After playing with the focal length and location of the lenses, I found that with parameters {f1=-0.125m, f2=0.2m, d1=0.2m, d2=0.1m} we get about 1mm beam at the QPD (about 4m away from the laser). f1 and f2 are the focal lengths of the lenses, d1 is the distance from the laser to the first lens and d2 is the distance between the two lenses.
The second plot shows the beam size as a function of the distance from the laser.

The Mathematica notebook used to plot the beam propagation is attached.
By running it on Mathematica 6, you can dynamically change the parameters (focal lengths and locations) by sliders, and the plot (like the one shown in the second attachment) updates in real time. It is cool. Please try it.



Quote:
The ITM oplevs laser diodes are noisy.
They will be replaced by JDS 1035P
SN T8093307 was measured with the beamscanner.
This will able us to calculate the right lenses to get a small beam on the qpd.

**
The first column is distance from the front face of the laser in cm.
The second column is beam diameter in the horizontal direction in microns.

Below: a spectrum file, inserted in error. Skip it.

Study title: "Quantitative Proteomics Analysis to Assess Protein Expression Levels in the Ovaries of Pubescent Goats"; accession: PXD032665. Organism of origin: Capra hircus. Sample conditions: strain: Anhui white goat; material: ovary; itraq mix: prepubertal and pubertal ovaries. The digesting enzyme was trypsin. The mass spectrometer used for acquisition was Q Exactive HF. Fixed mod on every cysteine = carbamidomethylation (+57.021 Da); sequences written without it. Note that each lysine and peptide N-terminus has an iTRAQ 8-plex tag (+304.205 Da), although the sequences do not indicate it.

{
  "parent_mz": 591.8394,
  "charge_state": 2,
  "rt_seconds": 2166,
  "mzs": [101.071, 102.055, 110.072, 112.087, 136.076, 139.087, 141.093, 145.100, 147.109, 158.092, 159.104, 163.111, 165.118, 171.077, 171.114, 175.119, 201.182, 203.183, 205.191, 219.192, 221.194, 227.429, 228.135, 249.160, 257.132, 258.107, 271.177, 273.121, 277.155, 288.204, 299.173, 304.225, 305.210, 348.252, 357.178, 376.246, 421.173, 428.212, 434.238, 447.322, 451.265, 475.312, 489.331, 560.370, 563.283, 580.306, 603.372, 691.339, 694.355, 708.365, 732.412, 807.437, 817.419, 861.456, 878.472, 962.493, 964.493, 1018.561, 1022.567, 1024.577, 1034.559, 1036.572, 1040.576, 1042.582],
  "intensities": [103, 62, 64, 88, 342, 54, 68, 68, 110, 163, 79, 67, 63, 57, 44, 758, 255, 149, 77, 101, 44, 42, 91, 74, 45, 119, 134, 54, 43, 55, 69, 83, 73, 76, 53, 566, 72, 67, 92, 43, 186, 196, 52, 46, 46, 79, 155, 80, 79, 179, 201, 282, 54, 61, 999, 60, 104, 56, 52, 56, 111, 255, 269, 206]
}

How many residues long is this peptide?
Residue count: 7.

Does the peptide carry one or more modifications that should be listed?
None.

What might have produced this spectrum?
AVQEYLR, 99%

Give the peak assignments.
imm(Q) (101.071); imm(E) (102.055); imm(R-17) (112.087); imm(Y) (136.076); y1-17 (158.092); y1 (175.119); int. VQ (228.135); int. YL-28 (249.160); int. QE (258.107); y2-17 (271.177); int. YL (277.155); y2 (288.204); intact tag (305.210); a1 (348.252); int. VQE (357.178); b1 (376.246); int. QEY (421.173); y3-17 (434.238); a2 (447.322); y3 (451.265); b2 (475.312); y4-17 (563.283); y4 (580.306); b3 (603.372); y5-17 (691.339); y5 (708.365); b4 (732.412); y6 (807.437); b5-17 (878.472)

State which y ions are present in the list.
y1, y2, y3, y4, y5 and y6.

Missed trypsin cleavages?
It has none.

The third column is the beam diameter in the vertical direction in microns.
(edit by Rana)
Attachment 1: BeamProfile.png
BeamProfile.png
Attachment 2: BeamPropagation.png
BeamPropagation.png
Attachment 3: BeamPropagation.zip
  1068   Wed Oct 22 16:22:53 2008 steveBureaucracySAFETYCaryn received safety training
Caryn Polatchi has received 40m safety training on Monday, Oct 20
  1067   Wed Oct 22 12:37:47 2008 josephbUpdateComputersNetwork spreadsheet
Attached in open office format as well as excel format is spreadsheet containing all the devices with IP addresses at the 40m. Please contact me with any corrections.
Attachment 1: 40m_network_10-15-08.ods
Attachment 2: 40m_network_10-15-08.xls